Thursday 23 March 2017

Supporting the youngest in the classroom

Sophie is the youngest in her kindy group, and will likely be the youngest in her school cohort next year. And while I don't have any plans to keep her back (once she finally started talking, learning things has been quick for her, thatnks to her siblings) I do worry a bit about how she will transition to school and cope with learning the skills required. So when I connected with Allison from Jack the Wombat, I asked her if she would help me out with some tips. And I'm guessing if they'll help me, they'll probably help someone else, too.

Supporting Kindy Kids At Home When They Are The Youngest In The Classroom

I wasn’t necessarily the most mature kid, funnily enough this is something that has seemed to have followed me into adulthood. So when I started kindy and was going to be one of the youngest kids in the classroom, obviously my parents were a little concerned. At five years old, was my lack of maturity, compared to that of kids almost a year older than me, going to place me at an academic disadvantage?

At the end of the day, someone is always going to be the youngest in the classroom, it is just a fact. It comes down to part luck and part cut-off date that makes it happen. If this is your child, no doubt you are experiencing similar concerns to my parents, and want to know how you can best help them succeed.

So did being one of the youngest in the class have a lasting impact on me or my academic performance? No, though at times it did pose its challenges.

These challenges will be different for each child, however there are some great ways that you can help support your child at home so they can succeed in the classroom even if they are the youngest!

Here are three of my favourite:

1. Reading to and with your child. 

Reading is a skill at the foundation of any schooling system. So what better way to support your child at preschool than to give them the skills they require to succeed! This is the easiest, simplest, and cheapest way to prepare your child for academic success.
Reading with your child has a number of benefits. These include, but are not limited, to:
  • Fostering a stronger relationship with you through the opportunity to cuddle, communicate, and bond.
  • A higher aptitude for learning. Numerous studies have shown that students who are exposed to reading before preschool are more likely to do well in all facets of formal education.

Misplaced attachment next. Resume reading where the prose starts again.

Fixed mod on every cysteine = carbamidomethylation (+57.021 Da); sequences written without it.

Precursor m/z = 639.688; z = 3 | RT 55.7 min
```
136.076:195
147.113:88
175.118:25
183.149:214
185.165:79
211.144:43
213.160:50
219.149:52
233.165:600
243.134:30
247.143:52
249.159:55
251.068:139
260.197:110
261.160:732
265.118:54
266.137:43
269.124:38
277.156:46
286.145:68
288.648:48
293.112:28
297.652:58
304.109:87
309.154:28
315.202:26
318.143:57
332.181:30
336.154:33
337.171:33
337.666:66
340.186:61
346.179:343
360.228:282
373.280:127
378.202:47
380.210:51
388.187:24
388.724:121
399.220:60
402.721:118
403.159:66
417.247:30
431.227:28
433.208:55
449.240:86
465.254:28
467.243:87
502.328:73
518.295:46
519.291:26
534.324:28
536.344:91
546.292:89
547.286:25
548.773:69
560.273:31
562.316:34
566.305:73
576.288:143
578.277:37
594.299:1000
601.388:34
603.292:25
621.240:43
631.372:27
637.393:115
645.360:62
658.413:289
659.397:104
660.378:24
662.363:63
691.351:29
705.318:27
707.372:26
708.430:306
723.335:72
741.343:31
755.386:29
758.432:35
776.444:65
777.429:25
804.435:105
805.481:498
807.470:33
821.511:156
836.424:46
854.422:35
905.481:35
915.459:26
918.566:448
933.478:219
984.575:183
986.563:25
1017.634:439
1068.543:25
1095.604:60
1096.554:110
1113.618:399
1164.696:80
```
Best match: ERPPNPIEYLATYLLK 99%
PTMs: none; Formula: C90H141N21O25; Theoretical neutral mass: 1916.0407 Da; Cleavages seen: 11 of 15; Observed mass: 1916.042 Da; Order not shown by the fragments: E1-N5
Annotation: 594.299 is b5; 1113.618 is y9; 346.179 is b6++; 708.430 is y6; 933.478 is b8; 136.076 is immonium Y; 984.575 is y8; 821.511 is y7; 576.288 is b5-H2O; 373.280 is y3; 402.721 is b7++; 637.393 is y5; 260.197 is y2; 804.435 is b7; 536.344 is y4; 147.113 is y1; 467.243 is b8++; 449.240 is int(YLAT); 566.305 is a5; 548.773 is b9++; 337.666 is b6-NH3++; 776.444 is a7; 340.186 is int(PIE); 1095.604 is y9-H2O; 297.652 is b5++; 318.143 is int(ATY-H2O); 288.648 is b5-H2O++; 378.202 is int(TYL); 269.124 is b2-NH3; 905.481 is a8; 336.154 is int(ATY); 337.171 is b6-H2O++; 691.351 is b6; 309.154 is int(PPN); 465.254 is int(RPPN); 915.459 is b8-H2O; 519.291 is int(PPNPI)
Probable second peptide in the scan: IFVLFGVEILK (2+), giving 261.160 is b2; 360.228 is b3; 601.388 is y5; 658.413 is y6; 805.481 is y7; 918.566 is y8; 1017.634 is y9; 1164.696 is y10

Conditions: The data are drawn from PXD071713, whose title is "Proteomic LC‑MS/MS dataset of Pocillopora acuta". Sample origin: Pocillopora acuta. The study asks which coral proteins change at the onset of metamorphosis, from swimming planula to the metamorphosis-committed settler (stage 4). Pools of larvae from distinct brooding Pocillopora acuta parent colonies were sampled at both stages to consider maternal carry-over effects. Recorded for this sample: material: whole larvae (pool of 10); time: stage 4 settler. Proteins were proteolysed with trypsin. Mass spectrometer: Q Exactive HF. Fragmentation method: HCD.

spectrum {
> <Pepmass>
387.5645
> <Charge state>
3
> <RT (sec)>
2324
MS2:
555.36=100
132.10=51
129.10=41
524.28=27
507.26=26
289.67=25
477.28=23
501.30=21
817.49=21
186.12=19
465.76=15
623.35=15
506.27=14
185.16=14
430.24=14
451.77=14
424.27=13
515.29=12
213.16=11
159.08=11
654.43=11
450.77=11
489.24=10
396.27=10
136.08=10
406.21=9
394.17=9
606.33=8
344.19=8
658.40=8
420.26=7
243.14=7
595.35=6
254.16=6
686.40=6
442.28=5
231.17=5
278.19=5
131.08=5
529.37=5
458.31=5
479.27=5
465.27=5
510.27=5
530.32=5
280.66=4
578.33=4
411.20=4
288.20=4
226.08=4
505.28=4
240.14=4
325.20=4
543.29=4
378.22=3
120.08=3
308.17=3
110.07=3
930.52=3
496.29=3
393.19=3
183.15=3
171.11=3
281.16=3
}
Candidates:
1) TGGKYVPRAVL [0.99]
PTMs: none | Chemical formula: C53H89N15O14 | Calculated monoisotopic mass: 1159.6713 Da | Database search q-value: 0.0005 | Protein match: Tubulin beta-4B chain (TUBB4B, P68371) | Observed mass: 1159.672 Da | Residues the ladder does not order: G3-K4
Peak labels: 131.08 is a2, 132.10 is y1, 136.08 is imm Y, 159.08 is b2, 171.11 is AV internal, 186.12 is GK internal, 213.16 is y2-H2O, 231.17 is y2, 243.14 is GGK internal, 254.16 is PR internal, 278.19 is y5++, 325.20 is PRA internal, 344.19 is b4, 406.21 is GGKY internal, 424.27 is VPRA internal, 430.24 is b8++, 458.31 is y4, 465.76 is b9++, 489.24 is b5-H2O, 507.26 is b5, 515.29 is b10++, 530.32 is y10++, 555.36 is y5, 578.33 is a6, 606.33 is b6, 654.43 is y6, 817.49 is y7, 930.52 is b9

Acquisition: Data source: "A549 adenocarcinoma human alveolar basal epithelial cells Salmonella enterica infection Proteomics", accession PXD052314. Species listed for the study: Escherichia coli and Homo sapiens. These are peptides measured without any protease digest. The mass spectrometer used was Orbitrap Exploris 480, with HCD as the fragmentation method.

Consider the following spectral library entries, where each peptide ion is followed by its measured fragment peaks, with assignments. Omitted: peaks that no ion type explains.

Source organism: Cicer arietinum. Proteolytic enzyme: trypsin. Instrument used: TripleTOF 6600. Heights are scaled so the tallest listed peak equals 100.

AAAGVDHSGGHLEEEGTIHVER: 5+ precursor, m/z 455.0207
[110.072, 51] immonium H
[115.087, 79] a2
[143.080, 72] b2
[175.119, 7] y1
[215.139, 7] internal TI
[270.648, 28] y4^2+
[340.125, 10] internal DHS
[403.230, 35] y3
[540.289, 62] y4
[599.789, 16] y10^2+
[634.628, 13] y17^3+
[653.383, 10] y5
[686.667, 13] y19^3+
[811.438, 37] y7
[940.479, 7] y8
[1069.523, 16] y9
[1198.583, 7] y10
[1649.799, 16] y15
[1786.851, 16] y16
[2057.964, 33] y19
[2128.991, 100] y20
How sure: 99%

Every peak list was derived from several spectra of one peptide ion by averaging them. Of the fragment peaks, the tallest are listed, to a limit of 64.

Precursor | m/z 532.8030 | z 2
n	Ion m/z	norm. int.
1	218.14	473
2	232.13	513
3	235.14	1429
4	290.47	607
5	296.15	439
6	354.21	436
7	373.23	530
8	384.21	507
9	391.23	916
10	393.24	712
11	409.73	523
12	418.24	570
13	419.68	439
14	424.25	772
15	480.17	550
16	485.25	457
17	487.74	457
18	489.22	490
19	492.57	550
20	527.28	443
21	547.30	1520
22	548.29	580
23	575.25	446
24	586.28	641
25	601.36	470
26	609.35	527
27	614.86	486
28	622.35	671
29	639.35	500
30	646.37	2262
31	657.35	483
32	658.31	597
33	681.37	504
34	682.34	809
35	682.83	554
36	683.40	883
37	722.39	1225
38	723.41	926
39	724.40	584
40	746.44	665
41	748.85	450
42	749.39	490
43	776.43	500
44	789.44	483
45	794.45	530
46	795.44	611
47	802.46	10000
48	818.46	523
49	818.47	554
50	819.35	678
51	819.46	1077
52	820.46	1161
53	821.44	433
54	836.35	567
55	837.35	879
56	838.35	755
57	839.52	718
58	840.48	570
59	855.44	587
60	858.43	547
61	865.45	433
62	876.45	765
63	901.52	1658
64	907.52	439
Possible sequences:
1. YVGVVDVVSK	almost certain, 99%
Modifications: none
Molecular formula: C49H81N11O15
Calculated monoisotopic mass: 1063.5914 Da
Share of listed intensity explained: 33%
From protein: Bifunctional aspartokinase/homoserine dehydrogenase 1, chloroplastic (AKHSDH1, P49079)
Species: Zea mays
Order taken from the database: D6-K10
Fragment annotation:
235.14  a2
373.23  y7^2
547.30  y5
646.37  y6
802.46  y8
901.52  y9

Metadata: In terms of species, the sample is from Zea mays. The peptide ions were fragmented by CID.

• Improved speech skills. By listening to you read, your child is mastering the basic sounds that form language.
  • Enhanced concentration. Your child will learn how to be settled while you read the book.
  • Most importantly a passion for reading! When you read with your child, it becomes an indulgence rather than a chore.

2. Create authentic learning experiences. 

Most families have a full schedule, and it can be hard to find time for that extra focus we want to have on academic success. So my tip is to use your everyday experience to create learning opportunities. For example, when cooking dinner you can ask your child to measure out ingredients to help with their math skills. You can also discuss the ingredients or finished product to help build their comprehension skills. How it tastes? What does smell like? How does it feel?

3. Talk about kindergarten. 

School can be scary, so it’s best to help your child become familiar with the idea of kindergarten. Build enthusiasm by acting excited and positive about what is to come. Encourage your child to tell you about their day. Asking questions about your child’s day will help to build cognitive skills, as well as provide you with an opportunity to gauge their development both emotionally and academically. 

How do you support your child at home? We would love to hear from you! 

Allison, creator of Jack the Wombat, is a mother and an early literacy advocate. She strongly believes early literacy is a critical building block for everyday life and future success. She also believes that learning to read and write needs to be fun, inspiring, and engaging. This is why she created Jack The Wombat. To help spark your child's imagination and fill their childhood with play, adventure, and inspired learning.
Find out more about her early literacy program today at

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